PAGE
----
The plasma cells do not necessarily indicate "autoimmune hepatitis", nor do a few eosinophils prove a diagnosis of "drug hepatic injury".
Kupffer cells and other macrophages accumulate and enlarge, many of them forming discrete clumps together with lymphocytes. They may contain tan-brown ceroid pigment, staining with periodic acid–Schiff (PAS) agent after diastase digestion. They may also contain stainable iron, but this is less common.
Sinusoidal and venular endothelial cells also take part in the hepatitic process. Sinusoidal endothelial cells become swollen and may contain dense iron-positive granules. The terminal hepatic venules may show disruption of the endothelium and lymphocytic infiltration.
In contrast to chronic hepatitis, the parenchymal changes dominate the picture, but there is always some portal inflammation, affecting most or all of the small portal tracts. The density of the portal infiltrate varies.
Interlobular bile ducts may show abnormalities including irregularity of the biliary epithelium, crowding of the biliary epithelium and stratification of the biliary epithelium, cytoplasmic vacuolation of the biliary epithelium and infiltration of the biliary epithelium by lymphocytes. These changes, together with lymphoid follicle formation, are most often seen in hepatitis C. A bile duct loss (ductopenia) is very rare.
histological variants in acute hepatitis
The histological changes in acute hepatitis are infinitely variable, but a few patterns deserve special mention. These are:
- confluent necrosis
- bridging necrosis
- necrosis of entire lobules
- periportal necrosis.
infectious acute hepatitis
- viral acute hepatitis
drug-induced acute hepatitis
acute hepatitis in genetic metabolic hepatic diseases
- alpha-1-antitrypsin deficiency
- Wilson disease
- Niemann-Pick disease type C
- cerebrohepatorenal syndrome (Zellweger syndrome)
- ornithine transcarbamyl transferase deficiency (ornithine transcarbamylase deficiency)
- acute tyrosinemia
- indian childhood cirrhosis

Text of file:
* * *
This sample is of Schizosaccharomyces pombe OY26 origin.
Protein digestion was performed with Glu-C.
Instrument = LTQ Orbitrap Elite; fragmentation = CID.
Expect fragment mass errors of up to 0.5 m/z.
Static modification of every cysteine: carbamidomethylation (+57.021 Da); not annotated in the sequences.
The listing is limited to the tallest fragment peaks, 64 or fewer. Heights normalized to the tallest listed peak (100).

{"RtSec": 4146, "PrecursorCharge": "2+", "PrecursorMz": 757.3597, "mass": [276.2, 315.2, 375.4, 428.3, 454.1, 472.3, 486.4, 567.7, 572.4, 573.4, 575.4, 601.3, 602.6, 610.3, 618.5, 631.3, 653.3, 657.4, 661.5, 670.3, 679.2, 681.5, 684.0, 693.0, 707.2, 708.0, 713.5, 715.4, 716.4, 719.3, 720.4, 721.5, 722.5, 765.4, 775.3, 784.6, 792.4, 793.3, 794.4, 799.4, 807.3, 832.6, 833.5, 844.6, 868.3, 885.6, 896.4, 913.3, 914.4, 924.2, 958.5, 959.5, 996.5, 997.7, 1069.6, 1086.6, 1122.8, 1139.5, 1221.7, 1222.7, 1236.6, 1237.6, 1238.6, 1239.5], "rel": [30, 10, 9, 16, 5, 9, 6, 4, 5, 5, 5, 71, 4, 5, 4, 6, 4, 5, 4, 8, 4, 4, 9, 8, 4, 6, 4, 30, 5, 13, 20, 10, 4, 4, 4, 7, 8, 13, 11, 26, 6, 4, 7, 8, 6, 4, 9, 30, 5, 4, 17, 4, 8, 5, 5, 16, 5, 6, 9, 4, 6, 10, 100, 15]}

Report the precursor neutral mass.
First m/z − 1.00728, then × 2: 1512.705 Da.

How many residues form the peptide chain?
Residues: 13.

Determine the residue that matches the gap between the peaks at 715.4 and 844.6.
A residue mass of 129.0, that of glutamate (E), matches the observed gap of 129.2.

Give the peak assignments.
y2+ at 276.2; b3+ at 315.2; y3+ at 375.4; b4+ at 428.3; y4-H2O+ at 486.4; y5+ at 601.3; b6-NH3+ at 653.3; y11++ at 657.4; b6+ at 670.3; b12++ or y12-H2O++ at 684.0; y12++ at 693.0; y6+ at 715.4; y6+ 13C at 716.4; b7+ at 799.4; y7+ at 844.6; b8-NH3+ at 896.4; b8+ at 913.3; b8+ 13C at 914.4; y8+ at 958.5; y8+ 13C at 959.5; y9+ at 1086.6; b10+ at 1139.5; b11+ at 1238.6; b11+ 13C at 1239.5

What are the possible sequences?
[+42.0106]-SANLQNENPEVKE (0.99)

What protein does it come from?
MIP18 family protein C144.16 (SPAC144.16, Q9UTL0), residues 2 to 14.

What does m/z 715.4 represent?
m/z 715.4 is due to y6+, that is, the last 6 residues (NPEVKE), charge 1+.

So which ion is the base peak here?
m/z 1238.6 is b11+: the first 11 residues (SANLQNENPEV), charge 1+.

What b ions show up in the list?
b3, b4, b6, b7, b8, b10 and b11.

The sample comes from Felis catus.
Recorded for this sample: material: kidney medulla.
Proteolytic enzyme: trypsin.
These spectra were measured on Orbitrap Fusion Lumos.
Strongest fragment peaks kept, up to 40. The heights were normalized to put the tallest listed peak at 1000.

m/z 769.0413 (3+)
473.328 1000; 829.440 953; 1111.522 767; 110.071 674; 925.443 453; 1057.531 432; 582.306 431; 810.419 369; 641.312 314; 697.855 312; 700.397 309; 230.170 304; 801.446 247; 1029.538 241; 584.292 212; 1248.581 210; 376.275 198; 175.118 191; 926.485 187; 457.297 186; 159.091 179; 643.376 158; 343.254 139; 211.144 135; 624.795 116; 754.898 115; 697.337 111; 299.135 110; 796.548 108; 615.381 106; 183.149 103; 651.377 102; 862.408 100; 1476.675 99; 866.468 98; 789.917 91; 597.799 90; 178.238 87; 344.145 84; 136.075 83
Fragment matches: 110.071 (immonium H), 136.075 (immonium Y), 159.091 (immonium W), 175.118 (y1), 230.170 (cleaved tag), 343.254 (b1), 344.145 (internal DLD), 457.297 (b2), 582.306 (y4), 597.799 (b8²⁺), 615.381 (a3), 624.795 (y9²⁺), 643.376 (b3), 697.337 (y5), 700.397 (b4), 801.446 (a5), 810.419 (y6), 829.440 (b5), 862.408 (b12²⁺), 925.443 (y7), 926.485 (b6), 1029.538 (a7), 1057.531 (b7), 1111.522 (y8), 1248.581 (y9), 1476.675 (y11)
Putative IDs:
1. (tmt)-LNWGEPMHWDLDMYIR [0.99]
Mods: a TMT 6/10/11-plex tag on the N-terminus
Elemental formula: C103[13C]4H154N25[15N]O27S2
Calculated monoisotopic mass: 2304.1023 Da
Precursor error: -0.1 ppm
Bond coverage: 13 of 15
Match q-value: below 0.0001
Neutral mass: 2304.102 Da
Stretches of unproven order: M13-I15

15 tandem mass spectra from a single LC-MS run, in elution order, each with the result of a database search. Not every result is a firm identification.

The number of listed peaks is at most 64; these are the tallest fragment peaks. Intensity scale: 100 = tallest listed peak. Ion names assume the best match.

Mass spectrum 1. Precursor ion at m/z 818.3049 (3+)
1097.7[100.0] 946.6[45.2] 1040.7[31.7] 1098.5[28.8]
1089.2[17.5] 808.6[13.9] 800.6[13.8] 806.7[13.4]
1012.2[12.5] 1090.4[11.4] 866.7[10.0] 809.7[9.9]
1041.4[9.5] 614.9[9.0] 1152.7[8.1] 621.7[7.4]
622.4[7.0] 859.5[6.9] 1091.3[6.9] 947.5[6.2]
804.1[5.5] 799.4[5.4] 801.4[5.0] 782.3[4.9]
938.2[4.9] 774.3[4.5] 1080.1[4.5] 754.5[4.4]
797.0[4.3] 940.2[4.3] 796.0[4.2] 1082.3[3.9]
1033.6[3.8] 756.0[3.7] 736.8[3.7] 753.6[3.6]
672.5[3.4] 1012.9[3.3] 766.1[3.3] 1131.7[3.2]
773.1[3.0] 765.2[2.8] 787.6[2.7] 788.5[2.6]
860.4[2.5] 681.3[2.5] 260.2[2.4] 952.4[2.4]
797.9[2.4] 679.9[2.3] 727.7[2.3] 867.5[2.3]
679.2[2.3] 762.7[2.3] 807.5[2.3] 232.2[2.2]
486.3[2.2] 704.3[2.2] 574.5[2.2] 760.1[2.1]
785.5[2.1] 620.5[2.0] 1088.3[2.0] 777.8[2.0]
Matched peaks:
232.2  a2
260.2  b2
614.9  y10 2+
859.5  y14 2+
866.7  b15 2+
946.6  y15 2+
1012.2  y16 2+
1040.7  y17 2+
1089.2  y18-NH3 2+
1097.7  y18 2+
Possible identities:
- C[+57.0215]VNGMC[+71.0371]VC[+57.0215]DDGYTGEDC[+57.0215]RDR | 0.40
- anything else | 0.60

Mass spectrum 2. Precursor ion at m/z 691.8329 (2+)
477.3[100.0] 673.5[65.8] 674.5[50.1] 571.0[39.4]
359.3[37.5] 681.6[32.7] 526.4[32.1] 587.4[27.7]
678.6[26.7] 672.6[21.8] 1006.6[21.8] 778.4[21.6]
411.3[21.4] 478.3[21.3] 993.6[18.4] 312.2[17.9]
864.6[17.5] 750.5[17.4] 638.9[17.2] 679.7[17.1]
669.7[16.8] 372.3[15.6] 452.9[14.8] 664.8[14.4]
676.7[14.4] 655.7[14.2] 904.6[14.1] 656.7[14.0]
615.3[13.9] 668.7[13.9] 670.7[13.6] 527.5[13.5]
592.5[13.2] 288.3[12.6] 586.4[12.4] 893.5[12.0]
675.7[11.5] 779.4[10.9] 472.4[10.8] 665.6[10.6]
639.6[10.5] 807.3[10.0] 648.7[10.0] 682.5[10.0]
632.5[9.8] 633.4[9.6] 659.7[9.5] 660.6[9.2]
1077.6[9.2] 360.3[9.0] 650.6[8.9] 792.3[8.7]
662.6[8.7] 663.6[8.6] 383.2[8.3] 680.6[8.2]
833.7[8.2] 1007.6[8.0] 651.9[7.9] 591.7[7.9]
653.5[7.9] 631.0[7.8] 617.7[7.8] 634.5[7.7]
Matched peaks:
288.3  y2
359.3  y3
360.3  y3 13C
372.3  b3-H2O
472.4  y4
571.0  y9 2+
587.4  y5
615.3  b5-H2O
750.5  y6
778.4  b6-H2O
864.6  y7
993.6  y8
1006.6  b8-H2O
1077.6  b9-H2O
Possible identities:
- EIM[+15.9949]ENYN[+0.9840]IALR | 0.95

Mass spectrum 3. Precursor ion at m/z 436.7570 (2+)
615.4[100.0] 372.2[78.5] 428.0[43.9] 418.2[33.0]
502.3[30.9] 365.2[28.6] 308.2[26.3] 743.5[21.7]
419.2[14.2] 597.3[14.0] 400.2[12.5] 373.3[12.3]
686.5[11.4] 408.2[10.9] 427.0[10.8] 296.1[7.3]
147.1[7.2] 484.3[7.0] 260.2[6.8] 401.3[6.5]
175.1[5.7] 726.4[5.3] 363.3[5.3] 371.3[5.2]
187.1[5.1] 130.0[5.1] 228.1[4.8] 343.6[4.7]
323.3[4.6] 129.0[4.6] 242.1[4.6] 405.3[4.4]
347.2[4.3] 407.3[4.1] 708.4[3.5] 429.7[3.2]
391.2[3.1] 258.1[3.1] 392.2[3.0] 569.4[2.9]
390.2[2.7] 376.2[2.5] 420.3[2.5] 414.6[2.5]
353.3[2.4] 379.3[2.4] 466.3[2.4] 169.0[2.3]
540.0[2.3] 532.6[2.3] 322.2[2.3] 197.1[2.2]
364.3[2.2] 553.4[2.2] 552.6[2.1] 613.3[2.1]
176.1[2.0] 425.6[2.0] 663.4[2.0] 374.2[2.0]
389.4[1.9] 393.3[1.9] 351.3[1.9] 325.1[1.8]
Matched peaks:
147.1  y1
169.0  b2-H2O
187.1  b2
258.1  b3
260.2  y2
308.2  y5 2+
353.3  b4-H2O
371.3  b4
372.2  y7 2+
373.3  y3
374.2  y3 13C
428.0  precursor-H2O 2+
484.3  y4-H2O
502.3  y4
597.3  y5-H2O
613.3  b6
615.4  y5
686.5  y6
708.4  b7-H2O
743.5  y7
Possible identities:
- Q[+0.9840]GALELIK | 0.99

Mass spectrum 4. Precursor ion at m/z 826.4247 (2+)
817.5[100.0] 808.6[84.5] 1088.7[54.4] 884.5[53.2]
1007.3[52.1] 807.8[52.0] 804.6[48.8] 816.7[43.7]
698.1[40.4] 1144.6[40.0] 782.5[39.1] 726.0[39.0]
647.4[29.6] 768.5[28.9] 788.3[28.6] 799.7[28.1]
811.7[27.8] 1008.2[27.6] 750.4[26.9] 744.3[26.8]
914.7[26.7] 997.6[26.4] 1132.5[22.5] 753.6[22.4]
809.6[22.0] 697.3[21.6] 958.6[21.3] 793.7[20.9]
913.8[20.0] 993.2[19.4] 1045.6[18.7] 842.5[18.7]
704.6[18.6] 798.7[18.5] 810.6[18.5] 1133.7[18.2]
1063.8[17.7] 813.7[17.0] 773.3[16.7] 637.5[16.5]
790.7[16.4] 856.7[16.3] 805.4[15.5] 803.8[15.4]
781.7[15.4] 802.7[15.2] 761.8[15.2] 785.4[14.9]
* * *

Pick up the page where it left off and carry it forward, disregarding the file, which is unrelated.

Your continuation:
acute hepatitis in cholestatic diseases
- familial intrahepatic cholestatic syndromes (FIHCs)
- bile acid synthesis anomalies
- cystic fibrosis
indian childhood cirrhosis
alcoholic acute hepatitis
classsic viral pattern of acute hepatitis (diffuse hepatocyte injury and necrosis)
- hepatitis viruses
- drugs (drug-induced hepatitis)
mononucleosis pattern of acute hepatitis (lobular inflammation with sinusoidal distribution)
- Epstein-Barr virus (EBV hepatitis)
- hepatitis C virus (hepatitis C)
- cytomegalovirus (CMV hepatitis)
- drugs (drug-induced hepatitis)
herpetic pattern of acute hepatitis (randomly scattered foci of necrosis)
- Herpes simplex virus (HSV hepatitis)
- adenovirus (adenoviral hepatitis)
- varicella-zoster virus (HZV hepatitis)
- enteroviruses (enteroviral hepatitis)
Nota bene: Acute hepatitis is not usually an indication for liver biopsy. There are, however, at least three reasons why pathologists sometimes receive liver biopsy samples from patients with acute hepatitis:
First, there may be doubt about the clinical diagnosis, or even a mistaken working diagnosis.
Second, a diagnosis of hepatitis may be well established but the clinician needs information on the stage of the disease or its severity.
Third, the patient may have received a liver transplant and the pathologist is being asked to help decide if symptoms or biochemical abnormalities are due to recurrent (or new) viral hepatitis or to some other cause such as rejection.
For all these reasons, a knowledge of the pathology of acute hepatitis is essential. There is a further reason, no less important than the others: without a knowledge of acute hepatitis, the pathologist cannot hope to understand chronic hepatitis and cirrhosis, together the cause of most liver disease in the world.
- chronic hepatitis
- active chronic hepatitis